Friday 6th May, 6.00 pm – 7.30 pm, Saturday 7th May, 11. am – 5.00 pm, Sunday 8th May, 2. 00 pm – 5.00 pm
Professor Roey Sweet, Professor of Urban History, University of Leicester
The historic town today is a clichéd mainstay of tourism and place-branding; its credentials go back to the eighteenth century when antiquaries first began seriously to study the physical remains of the past and to single out towns as of particular historical interest. These lectures will explore how the antiquaries and archaeologists of the 18th and 19th century developed their understanding of the material and textual remains of the urban past and in the process both invented the familiar category of the historic town and contributed to a distinctively urban narrative of British history.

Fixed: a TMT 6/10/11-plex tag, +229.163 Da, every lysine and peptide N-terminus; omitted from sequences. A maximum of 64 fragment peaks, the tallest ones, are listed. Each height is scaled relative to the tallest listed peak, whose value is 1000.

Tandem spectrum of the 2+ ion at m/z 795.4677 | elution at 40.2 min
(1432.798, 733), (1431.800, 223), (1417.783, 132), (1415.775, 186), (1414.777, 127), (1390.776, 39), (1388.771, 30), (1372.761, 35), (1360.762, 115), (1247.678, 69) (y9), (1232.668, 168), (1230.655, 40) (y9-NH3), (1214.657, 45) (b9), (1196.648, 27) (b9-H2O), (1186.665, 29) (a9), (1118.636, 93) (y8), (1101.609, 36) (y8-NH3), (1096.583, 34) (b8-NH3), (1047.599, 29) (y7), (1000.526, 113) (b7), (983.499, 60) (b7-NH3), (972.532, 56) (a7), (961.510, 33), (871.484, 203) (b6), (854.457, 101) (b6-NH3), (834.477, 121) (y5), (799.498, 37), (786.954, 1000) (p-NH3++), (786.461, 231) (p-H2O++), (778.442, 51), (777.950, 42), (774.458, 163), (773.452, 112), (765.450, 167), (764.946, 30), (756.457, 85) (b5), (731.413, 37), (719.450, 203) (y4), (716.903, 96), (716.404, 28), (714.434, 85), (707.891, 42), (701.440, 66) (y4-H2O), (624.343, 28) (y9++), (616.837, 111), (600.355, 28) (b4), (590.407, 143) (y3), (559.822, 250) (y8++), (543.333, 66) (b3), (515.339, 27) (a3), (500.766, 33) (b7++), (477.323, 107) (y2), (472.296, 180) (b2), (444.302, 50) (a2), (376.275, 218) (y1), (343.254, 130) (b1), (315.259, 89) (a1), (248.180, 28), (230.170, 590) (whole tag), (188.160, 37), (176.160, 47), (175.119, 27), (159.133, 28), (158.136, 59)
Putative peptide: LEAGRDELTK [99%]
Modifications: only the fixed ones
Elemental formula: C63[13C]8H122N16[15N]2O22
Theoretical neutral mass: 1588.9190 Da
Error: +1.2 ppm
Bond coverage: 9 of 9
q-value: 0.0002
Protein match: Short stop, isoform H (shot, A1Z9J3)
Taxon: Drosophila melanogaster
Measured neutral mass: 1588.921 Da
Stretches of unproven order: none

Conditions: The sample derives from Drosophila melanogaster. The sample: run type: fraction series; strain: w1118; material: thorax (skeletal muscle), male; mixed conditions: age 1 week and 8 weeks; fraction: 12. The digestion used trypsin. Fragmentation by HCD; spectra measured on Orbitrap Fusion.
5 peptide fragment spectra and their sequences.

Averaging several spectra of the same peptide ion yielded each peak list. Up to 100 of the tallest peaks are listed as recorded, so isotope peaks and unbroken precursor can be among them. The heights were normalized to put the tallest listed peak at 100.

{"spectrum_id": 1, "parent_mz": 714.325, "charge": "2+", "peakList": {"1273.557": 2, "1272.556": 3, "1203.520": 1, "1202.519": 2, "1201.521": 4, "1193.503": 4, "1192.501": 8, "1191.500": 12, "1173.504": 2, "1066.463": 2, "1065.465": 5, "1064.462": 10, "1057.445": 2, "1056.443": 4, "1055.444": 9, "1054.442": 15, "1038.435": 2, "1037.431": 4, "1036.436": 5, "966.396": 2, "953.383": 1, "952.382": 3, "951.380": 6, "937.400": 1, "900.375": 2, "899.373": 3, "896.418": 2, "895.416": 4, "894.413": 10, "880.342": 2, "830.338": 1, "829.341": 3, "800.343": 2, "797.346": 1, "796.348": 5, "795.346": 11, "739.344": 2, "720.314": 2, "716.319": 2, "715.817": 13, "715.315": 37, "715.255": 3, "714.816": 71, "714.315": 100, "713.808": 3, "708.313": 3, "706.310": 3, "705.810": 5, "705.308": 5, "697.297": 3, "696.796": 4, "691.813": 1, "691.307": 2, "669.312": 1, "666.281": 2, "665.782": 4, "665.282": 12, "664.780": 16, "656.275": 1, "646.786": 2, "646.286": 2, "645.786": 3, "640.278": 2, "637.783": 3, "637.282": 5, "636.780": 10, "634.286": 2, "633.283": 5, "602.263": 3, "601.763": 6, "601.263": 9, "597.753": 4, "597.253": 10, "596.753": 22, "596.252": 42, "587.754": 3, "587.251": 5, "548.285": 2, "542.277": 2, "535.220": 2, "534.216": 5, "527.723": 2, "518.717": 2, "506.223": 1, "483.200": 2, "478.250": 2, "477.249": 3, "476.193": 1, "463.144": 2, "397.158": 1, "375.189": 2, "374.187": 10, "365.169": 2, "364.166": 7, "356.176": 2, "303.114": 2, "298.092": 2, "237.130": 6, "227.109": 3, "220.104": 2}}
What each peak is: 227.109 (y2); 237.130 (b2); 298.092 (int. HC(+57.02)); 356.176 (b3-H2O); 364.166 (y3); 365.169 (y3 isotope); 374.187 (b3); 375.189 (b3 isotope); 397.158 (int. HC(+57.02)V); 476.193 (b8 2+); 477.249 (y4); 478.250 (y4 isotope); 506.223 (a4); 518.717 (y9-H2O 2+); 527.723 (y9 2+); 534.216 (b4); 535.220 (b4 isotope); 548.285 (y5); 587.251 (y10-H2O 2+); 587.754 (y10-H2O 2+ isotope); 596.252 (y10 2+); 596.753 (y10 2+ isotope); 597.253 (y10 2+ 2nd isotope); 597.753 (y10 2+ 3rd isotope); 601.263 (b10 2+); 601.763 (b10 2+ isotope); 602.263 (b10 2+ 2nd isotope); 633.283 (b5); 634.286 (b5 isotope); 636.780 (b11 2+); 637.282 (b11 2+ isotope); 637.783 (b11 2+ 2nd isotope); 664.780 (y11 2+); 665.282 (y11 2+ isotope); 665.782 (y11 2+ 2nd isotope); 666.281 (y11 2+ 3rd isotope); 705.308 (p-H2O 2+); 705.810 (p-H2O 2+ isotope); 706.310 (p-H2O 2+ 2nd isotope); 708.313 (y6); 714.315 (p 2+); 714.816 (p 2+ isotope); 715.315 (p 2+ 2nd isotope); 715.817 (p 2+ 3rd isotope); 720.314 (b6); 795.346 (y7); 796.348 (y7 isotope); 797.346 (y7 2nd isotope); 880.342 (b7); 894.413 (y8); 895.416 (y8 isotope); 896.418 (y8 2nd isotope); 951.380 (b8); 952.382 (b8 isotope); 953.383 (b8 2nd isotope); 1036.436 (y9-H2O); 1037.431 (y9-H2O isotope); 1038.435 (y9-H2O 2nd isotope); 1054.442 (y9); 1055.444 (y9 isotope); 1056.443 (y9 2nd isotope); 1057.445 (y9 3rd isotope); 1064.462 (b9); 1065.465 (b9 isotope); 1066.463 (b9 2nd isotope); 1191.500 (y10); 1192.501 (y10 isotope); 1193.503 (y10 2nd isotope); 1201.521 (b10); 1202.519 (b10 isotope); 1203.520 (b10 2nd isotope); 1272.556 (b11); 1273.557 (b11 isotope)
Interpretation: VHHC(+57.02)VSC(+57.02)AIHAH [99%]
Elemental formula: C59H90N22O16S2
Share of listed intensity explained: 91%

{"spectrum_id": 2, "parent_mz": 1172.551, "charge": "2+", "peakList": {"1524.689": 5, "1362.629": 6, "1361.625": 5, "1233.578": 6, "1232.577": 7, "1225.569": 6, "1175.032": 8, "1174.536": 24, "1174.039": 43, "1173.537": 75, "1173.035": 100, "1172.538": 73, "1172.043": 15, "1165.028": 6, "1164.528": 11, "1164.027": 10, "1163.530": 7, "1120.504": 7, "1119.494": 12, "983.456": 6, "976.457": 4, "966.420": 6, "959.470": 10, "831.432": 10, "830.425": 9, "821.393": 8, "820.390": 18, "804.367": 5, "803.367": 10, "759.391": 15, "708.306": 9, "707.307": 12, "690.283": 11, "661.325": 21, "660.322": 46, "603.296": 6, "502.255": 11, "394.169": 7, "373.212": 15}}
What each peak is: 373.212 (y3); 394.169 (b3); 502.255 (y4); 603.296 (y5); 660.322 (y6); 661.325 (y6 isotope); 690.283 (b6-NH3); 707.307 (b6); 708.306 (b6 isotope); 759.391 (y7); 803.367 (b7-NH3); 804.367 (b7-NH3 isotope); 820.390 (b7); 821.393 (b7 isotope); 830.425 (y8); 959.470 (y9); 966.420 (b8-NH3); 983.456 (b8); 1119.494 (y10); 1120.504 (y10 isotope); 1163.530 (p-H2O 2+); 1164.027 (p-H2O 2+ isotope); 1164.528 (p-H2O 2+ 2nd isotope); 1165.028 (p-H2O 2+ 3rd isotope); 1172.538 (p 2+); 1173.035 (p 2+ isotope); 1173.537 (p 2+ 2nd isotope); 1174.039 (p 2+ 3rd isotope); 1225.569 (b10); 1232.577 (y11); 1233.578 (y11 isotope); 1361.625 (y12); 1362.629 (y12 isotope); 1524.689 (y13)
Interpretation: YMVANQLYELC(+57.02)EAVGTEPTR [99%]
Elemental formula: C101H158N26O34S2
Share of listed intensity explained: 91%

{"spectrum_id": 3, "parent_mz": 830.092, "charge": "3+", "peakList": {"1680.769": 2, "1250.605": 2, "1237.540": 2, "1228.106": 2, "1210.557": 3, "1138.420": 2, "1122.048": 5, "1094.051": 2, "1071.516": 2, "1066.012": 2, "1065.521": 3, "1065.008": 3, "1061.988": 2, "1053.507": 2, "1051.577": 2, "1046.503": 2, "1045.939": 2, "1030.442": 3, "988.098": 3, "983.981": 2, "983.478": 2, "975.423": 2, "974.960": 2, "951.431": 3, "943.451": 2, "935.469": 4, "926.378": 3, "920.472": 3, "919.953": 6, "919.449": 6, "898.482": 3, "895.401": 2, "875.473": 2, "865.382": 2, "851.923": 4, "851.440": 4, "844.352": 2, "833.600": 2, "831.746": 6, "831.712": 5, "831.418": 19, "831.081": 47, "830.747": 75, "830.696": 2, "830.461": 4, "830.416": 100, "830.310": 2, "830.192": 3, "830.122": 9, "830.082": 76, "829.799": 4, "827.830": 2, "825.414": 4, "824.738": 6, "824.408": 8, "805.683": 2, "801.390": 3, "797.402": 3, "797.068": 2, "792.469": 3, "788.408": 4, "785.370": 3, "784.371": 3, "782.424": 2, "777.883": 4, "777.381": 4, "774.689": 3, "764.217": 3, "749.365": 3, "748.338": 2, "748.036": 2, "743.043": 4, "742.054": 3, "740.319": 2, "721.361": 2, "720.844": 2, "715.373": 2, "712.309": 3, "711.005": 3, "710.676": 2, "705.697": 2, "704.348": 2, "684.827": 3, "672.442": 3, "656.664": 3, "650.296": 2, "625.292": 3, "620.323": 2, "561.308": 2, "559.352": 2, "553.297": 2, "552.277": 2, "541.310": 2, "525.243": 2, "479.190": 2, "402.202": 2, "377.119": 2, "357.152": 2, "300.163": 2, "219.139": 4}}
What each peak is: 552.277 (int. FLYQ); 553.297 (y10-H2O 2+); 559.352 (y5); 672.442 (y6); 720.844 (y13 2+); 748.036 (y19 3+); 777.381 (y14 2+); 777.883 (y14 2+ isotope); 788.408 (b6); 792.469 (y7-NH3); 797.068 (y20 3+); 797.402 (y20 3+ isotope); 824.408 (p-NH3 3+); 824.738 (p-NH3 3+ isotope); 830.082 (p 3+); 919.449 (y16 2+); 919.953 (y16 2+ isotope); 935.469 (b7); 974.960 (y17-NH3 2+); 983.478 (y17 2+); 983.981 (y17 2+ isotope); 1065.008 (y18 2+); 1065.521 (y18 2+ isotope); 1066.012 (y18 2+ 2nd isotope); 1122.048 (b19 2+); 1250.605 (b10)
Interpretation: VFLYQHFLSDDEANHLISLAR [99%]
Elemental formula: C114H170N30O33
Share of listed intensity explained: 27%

Roey Sweet is Professor of Urban History at the University of Leicester and is currently Director of the Centre for Urban History and co-editor of Urban History. Her research has focused upon antiquarianism and the reception of the past in the long eighteenth century and upon urban history during the same period. She is currently extending these interests into the nineteenth century. Her principal publications include The Writing of Urban Histories in Eighteenth Century England (Oxford, 1997); The English Town 1680-1840 (Harlow, 1999); Antiquaries: the Discovery of the Past in Eighteenth-Century Britain (London, 2004) and Cities and the Grand Tour: the British in Italy, 1690-1820 (Cambridge, 2012). Download the full Programme here.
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